The concentration of artists and a bohemian ‘artistic community’ offered middle- and upper-middle class consumers ready made ‘cultural capital’, and made it possible for developers to charge escalating rates for housing in ‘edgy’ areas like SoHo. Up until this point, artists, benefiting from subsidy, had little reason to interfere in market forces, but sooner or later, as Zukin has pointed out, a contradiction arises between the production of art, and developing higher-rent uses: “At this point real estate development reasserts its dominance over the arts economy”43. After the arts’ presence revalorised property prices in areas of the city like SoHo to the extent that artists could no longer afford to live there, they simply moved on to another ‘run-down’ area to establish the same process of gentrification and displacement elsewhere. Subsidy for the arts in NY, as Zukin pointed out, soon became, by proxy, a subsidy for the property market: “Regarded in the short run as a bonanza for creative and performing artists, production subsidies for arts infrastructure proved, in the long run, to be a cornucopia for housing developers”44.
Gentrification may appear – and be represented as – a visible sign of economic growth by local state officials, tourists, and business elites, but, as Zukin argued, what is really at stake is “…the reconquest of the downtown for high-class users and high-rent uses”45. Manhattan was not only the harbinger of ‘loft living’ and industrial conversion, it was also a seminal precursor of artist-led gentrification – now writ large as global urban strategy. By the 1990s, according to Zukin, no matter how restricted the definition of art that was implied, or how few artists were included, or how little the benefits extended to all social groups, “making a place for art in the city”, went along with establishing a “marketable identity” for the city as a whole46.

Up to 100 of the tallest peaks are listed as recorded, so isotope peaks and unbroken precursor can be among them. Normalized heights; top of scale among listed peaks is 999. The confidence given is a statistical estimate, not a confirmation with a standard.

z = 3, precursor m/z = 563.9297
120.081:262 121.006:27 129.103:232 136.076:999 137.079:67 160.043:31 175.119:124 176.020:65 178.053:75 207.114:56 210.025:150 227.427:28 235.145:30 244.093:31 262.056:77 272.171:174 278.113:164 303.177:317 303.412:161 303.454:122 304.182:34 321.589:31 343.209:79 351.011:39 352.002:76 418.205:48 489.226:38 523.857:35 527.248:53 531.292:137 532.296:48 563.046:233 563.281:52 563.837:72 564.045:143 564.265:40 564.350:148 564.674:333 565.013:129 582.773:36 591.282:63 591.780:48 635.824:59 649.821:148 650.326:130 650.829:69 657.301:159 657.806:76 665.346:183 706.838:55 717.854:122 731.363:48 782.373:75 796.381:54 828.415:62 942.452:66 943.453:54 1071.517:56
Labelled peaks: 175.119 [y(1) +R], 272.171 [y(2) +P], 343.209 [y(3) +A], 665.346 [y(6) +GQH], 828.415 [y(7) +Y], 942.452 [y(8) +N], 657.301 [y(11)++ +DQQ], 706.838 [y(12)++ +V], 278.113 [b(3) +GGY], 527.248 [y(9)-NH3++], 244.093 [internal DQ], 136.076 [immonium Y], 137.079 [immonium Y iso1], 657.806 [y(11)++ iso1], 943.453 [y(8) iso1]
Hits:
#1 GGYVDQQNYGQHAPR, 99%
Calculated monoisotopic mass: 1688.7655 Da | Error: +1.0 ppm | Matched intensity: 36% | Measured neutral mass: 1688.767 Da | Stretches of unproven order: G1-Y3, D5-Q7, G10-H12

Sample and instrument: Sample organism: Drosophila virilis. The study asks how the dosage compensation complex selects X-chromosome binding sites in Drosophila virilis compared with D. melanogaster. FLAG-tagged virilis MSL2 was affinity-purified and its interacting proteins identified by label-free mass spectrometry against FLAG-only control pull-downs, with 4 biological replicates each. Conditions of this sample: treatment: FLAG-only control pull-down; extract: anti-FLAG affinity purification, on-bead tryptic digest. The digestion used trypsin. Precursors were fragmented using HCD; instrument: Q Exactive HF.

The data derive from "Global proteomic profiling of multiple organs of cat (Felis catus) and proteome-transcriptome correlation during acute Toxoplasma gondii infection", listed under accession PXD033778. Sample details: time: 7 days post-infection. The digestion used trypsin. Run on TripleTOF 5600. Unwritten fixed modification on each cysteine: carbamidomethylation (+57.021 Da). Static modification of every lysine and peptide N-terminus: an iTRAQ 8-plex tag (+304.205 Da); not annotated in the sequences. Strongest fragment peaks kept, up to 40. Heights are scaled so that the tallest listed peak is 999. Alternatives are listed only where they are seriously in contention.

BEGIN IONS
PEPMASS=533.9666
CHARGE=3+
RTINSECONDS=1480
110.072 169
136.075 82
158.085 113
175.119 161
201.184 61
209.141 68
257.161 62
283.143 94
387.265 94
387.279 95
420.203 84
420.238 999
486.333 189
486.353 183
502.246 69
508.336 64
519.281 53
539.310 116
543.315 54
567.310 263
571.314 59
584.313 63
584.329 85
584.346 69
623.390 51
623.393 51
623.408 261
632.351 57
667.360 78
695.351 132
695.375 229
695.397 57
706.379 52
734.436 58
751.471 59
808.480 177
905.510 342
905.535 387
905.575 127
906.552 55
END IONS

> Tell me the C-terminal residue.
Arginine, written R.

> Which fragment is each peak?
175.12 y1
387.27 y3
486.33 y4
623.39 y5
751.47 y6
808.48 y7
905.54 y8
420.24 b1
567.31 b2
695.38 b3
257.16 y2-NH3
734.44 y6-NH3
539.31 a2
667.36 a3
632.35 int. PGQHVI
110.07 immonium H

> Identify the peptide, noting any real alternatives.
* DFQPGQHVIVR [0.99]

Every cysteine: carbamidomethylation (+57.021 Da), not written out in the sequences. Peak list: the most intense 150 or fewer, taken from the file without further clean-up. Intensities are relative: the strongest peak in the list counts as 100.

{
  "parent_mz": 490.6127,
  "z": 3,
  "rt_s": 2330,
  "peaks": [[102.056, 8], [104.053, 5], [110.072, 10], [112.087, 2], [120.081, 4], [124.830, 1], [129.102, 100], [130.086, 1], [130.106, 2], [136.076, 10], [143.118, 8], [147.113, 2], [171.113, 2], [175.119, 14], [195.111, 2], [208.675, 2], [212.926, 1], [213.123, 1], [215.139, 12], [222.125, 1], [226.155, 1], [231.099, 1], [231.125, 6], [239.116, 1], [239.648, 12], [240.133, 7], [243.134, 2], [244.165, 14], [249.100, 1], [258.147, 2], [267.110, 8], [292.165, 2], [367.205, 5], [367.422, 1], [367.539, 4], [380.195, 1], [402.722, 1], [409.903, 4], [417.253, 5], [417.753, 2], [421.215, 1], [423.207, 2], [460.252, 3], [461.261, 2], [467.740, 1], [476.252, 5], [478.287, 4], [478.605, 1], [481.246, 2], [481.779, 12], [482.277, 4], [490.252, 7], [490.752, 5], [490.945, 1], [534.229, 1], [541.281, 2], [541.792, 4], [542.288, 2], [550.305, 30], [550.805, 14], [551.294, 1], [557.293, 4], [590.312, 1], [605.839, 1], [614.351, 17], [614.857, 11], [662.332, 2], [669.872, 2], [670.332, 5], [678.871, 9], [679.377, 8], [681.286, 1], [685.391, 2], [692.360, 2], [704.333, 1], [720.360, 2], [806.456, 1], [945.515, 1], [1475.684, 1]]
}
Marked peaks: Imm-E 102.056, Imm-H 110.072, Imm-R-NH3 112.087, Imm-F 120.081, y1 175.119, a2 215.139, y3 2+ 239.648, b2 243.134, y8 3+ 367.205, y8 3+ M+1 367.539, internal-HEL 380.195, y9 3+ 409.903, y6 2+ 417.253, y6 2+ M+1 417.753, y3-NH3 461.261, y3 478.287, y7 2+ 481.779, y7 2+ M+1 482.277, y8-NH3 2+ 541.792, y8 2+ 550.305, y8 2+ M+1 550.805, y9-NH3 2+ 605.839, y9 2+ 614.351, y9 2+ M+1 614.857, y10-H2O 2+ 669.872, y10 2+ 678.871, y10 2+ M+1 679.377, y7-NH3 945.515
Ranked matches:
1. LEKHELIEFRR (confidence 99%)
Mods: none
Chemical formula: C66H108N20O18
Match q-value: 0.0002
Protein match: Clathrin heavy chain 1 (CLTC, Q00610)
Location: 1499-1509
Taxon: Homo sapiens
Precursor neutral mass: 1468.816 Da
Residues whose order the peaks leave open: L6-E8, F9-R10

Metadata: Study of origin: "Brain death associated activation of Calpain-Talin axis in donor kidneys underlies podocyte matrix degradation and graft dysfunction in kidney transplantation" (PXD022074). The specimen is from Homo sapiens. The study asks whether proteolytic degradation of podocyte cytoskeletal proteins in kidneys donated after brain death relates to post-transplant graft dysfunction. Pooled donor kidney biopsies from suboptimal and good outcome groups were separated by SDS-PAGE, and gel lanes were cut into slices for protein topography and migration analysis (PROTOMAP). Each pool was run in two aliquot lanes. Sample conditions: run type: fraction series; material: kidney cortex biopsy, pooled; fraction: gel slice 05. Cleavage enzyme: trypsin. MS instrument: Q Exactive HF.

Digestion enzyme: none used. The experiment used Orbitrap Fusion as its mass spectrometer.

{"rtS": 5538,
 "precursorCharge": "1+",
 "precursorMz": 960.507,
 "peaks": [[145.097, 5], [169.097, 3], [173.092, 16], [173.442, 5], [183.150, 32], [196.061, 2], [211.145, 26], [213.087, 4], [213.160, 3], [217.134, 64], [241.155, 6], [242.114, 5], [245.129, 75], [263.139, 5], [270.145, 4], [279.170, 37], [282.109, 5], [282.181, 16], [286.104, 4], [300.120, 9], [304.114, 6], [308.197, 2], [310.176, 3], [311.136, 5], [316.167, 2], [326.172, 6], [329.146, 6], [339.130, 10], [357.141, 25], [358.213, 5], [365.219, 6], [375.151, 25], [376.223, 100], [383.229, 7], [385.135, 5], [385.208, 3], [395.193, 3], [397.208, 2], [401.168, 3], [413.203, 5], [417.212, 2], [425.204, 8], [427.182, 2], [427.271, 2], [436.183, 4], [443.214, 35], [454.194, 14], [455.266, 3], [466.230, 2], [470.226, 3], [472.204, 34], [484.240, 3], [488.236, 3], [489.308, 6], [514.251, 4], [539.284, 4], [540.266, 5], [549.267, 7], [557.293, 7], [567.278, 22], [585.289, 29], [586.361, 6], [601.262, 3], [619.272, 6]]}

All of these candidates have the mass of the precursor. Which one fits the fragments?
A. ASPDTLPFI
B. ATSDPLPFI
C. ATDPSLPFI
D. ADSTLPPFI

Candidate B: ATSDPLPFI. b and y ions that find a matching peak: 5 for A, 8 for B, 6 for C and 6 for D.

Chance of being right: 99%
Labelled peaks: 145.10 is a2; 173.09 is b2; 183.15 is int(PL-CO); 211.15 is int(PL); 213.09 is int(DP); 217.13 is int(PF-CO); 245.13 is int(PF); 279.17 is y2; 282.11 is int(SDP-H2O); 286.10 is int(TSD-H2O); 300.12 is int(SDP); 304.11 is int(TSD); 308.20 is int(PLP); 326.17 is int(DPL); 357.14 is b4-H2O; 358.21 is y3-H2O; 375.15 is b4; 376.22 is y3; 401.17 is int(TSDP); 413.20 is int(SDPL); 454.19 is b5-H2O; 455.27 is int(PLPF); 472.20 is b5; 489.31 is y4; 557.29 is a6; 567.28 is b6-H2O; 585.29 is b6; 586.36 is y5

The Creative Classes, Or, Middle Class Masquerade?
“In essence, Florida’s advice is what savvy consultants might tell a brand trying to boost market share: Attract lots of young people, project an image of authenticity, and generate buzz. It works for TV networks, soft drinks and cars. Why not cities?”

Richard Florida argues that place is now the “central organising unit” of the so-called creative economy. In contrast, to those who argue that people travel and migrate in search of jobs, not places, Florida argues that the gathering of people, companies and resources into particular places with particular qualities generates economic growth: “Places provide the ‘thick’ and fluid labor markets that help match people to jobs. Places support the ‘mating markets’ that enable people to find life partners. Places provide the ecosystems that harness human creativity and turn it into economic value”48. Believing that the somewhat nebulously defined ‘creative classes’ are the prime movers in this new economy, Florida’s theory decrees that regional economic growth is driven by the location choices of creative people – the holders of creative capital – who prefer places that reflect their own supposedly open, diverse and pluralistic values. Members of the creative class, come in all shapes, sizes, colours and lifestyles. Therefore, to be truly successful, cities and regions, if they are to obtain a significant ‘edge’ in the new economy, must create and foster places which will attract their diverse and divergent lifestyle needs. This, after all, is a class whose economic function, Florida breathlessly declares, makes them “the natural – indeed the only possible – leaders of twenty-first-century society”49.